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EU: Vestager cautions about telecom mergers

 |  October 4, 2015

European Union antitrust chief Margrethe Vestager fired a warning shot at telecom executives Friday, saying mobile- phone mergers in the region could lead to higher prices without boosting investment in networks.

The comments, made at a conference of antitrust experts in New York, are the strongest indication yet that Ms. Vestager would impose tougher conditions than her predecessor on future deals in the region’s rapidly consolidating telecommunications industry. Several mergers are in the works, notably planned deals in Italy and the UK.

“Research seems to suggest that a reduction of the number of players from four-to-three in a national mobile market in the EU can lead to higher prices for consumers…but not that it leads to more investment per subscriber,” Ms. Vestager said, according to a copy of her speech.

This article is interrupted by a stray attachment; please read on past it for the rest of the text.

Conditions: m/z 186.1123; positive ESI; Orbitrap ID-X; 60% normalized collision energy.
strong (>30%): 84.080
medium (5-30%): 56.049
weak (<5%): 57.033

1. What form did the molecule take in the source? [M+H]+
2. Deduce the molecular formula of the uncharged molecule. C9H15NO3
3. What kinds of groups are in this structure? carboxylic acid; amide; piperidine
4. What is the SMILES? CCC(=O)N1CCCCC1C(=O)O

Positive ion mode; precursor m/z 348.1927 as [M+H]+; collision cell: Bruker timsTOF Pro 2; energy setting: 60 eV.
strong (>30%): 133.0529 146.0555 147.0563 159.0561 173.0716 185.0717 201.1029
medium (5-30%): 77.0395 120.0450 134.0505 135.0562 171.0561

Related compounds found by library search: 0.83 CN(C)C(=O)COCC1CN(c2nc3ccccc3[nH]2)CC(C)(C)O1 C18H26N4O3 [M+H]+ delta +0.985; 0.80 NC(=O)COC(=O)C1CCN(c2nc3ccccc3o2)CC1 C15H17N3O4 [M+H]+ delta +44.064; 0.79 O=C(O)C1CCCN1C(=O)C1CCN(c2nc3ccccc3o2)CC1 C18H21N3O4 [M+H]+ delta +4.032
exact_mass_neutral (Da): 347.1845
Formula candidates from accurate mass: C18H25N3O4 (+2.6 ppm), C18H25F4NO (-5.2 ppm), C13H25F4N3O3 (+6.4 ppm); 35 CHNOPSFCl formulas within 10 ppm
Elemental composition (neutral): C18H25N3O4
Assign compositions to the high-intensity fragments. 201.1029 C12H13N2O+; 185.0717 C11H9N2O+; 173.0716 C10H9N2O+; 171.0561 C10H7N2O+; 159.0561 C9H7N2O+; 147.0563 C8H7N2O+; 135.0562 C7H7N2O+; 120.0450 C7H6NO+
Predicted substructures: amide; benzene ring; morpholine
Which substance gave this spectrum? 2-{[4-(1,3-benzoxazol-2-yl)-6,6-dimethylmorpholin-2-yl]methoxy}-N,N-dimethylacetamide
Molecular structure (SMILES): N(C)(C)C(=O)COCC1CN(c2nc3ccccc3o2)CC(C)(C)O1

Europe’s telecom operators have argued for years that they need to merge with rivals in the same country in order to increase investment in networks and share costs. Some recent deals would reduce the number of mobile-telecom operators in particular countries to three from four.

The commissioner said she didn’t question her predecessor’s decision to approve the earlier mergers, but added it was “probably too early” to judge whether the conditions he imposed on the companies had successfully protected consumers. The concessions in those cases focused on the creation of so-called mobile virtual network operators, which don’t own networks of their own but piggy-back off others’.

Ms. Vestager said she favors so-called structural remedies, such as the sale of assets or rights, over other types of concession, which could include agreements to access infrastructure or to license rights.

“What I can say is this: The more structural the remedy, the better,” Ms. Vestager said. Other types of concessions, she said, “generally present more risks…can be particularly difficult to monitor [and] are also in place only for a defined period of time.”

Full content: The Wall Street Journal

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